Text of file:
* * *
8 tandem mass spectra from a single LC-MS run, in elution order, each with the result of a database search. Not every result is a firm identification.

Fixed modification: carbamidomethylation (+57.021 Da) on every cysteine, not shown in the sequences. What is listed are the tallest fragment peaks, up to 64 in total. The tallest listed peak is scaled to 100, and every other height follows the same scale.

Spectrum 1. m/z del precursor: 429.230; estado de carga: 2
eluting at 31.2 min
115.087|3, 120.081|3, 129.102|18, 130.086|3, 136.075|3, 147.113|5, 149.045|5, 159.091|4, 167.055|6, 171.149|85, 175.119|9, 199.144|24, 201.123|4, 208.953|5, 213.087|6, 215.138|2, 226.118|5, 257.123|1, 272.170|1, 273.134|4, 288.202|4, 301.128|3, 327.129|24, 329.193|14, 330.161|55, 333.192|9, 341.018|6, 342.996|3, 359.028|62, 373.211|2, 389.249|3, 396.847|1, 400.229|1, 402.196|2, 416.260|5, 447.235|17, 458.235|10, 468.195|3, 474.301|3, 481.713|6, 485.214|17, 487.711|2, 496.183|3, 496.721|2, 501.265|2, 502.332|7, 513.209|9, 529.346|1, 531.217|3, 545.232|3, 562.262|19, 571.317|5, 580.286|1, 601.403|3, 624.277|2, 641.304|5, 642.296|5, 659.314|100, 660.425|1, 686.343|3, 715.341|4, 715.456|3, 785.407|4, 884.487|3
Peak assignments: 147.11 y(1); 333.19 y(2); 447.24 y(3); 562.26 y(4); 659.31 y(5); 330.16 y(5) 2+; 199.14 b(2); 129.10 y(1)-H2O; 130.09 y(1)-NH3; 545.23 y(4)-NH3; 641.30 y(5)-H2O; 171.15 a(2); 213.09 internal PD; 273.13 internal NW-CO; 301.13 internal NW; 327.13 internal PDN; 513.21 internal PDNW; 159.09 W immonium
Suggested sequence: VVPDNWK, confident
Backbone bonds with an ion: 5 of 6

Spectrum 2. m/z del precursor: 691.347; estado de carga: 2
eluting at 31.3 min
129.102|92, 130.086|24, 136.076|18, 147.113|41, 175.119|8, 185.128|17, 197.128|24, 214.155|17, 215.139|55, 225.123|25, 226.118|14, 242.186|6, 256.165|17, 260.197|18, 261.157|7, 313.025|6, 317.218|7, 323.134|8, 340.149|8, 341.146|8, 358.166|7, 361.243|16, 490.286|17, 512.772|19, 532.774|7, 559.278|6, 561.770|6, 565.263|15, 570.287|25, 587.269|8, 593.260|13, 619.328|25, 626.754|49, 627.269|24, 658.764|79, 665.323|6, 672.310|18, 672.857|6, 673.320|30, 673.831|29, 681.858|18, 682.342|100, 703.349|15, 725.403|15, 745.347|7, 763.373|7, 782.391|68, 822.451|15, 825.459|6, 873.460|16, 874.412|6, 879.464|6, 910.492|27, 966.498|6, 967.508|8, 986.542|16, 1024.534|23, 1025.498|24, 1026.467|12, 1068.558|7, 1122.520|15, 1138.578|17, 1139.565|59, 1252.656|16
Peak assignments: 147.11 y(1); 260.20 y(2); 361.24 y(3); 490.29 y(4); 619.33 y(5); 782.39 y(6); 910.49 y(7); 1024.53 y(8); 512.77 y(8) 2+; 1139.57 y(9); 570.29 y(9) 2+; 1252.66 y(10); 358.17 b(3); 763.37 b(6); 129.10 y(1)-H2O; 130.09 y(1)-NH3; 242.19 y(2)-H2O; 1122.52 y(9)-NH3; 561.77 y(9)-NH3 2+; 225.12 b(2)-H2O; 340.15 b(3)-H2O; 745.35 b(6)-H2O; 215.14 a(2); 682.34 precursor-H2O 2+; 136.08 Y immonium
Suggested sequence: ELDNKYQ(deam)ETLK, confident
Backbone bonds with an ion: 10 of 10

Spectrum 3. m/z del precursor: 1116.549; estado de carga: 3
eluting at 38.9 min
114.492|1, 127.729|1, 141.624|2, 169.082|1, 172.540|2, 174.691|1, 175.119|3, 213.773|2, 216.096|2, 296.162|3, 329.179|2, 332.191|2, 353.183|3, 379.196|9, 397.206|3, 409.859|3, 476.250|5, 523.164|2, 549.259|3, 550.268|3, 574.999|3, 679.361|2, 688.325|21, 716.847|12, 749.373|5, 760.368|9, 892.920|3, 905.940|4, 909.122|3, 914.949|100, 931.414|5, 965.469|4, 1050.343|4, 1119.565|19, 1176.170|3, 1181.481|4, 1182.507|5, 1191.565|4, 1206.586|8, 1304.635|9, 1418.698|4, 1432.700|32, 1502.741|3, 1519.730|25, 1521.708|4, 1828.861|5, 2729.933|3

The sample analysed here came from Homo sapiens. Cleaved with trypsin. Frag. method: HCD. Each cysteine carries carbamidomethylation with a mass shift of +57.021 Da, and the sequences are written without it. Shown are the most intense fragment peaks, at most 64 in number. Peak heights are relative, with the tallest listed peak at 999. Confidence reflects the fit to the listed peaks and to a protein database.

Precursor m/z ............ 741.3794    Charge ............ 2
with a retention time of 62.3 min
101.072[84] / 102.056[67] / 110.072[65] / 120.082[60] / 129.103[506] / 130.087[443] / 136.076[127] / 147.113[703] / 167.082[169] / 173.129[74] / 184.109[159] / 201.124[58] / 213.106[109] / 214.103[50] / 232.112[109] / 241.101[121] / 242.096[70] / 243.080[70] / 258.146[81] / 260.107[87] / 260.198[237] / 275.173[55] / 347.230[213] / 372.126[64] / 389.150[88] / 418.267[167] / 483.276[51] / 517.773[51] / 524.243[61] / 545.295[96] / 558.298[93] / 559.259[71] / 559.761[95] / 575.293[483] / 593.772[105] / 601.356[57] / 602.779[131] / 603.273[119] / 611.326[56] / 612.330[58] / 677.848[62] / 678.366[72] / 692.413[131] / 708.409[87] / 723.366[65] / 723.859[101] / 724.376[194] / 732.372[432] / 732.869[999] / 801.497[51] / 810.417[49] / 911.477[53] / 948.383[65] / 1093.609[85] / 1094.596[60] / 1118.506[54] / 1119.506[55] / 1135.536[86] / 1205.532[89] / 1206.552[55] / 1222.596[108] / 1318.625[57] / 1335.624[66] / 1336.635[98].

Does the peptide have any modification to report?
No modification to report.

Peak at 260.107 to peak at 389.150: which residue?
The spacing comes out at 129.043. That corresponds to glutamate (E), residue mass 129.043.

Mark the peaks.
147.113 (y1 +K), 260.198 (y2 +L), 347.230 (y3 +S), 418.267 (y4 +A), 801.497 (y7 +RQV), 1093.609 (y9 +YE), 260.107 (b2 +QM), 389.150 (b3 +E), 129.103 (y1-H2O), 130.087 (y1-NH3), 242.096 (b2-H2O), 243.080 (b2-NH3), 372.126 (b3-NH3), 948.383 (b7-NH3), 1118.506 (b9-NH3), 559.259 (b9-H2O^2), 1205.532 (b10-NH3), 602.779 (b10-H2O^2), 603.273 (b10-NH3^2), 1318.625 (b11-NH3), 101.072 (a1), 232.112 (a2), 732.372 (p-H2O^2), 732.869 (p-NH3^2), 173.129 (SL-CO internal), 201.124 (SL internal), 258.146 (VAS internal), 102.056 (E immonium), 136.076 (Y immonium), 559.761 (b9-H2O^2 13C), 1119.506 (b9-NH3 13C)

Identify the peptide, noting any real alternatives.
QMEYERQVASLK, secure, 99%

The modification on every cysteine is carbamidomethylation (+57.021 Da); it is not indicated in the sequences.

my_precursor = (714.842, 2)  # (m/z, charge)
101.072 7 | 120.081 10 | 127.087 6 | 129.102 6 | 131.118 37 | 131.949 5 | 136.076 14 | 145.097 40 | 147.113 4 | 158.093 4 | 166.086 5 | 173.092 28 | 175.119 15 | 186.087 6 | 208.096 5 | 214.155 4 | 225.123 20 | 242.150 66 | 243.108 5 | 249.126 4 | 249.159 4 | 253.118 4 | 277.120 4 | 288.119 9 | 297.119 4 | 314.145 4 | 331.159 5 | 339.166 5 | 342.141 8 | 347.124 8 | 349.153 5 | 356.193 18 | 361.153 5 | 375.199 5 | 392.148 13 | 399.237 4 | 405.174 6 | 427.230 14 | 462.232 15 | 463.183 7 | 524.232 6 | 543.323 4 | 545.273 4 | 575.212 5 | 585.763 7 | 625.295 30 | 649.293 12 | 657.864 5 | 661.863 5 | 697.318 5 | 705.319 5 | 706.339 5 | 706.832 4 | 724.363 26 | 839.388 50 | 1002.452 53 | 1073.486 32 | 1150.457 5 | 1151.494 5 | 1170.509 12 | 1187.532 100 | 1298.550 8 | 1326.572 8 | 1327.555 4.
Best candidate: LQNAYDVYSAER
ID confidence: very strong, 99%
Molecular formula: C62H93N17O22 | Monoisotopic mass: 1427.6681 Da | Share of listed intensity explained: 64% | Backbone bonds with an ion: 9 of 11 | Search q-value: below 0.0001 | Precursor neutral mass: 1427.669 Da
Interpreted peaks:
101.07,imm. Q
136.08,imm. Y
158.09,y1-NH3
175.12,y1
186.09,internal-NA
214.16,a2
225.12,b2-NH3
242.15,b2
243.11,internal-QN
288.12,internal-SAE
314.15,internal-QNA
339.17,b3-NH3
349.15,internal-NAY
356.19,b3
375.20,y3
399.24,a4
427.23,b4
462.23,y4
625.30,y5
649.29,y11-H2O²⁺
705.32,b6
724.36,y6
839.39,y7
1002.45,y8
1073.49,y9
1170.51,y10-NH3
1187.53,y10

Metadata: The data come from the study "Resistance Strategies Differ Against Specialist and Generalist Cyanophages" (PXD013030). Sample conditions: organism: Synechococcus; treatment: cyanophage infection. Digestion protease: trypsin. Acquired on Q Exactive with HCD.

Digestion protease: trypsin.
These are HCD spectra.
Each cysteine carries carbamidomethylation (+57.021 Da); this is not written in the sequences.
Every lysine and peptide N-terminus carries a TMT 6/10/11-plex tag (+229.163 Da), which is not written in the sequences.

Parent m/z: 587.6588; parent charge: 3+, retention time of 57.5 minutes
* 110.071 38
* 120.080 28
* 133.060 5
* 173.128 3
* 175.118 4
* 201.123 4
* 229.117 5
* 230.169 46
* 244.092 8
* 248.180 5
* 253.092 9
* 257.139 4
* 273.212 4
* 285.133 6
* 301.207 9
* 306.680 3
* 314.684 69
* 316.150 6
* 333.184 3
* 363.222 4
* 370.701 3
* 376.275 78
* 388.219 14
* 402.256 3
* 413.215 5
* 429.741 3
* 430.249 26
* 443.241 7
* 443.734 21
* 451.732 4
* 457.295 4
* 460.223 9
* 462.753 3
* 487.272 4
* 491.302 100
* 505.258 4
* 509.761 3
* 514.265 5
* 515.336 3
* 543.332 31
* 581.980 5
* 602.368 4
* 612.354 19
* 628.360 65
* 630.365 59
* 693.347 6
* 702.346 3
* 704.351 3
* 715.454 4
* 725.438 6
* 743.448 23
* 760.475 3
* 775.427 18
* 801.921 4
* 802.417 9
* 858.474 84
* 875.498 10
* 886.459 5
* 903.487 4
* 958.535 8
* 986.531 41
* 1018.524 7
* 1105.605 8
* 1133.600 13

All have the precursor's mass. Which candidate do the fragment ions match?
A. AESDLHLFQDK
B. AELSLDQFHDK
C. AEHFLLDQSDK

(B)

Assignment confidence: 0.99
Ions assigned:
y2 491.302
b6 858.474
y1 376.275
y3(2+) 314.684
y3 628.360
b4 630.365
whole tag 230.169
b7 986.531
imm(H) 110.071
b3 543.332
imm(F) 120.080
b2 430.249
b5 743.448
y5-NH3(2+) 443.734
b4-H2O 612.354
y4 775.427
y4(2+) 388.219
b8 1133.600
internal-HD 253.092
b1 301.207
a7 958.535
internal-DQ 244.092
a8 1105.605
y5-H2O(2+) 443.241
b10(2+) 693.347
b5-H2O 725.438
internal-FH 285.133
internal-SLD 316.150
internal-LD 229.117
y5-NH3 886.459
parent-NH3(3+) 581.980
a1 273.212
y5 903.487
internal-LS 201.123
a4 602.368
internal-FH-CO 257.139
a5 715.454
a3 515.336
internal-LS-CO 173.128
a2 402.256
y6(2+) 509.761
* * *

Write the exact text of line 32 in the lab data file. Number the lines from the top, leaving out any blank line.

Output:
101.072 7 | 120.081 10 | 127.087 6 | 129.102 6 | 131.118 37 | 131.949 5 | 136.076 14 | 145.097 40 | 147.113 4 | 158.093 4 | 166.086 5 | 173.092 28 | 175.119 15 | 186.087 6 | 208.096 5 | 214.155 4 | 225.123 20 | 242.150 66 | 243.108 5 | 249.126 4 | 249.159 4 | 253.118 4 | 277.120 4 | 288.119 9 | 297.119 4 | 314.145 4 | 331.159 5 | 339.166 5 | 342.141 8 | 347.124 8 | 349.153 5 | 356.193 18 | 361.153 5 | 375.199 5 | 392.148 13 | 399.237 4 | 405.174 6 | 427.230 14 | 462.232 15 | 463.183 7 | 524.232 6 | 543.323 4 | 545.273 4 | 575.212 5 | 585.763 7 | 625.295 30 | 649.293 12 | 657.864 5 | 661.863 5 | 697.318 5 | 705.319 5 | 706.339 5 | 706.832 4 | 724.363 26 | 839.388 50 | 1002.452 53 | 1073.486 32 | 1150.457 5 | 1151.494 5 | 1170.509 12 | 1187.532 100 | 1298.550 8 | 1326.572 8 | 1327.555 4.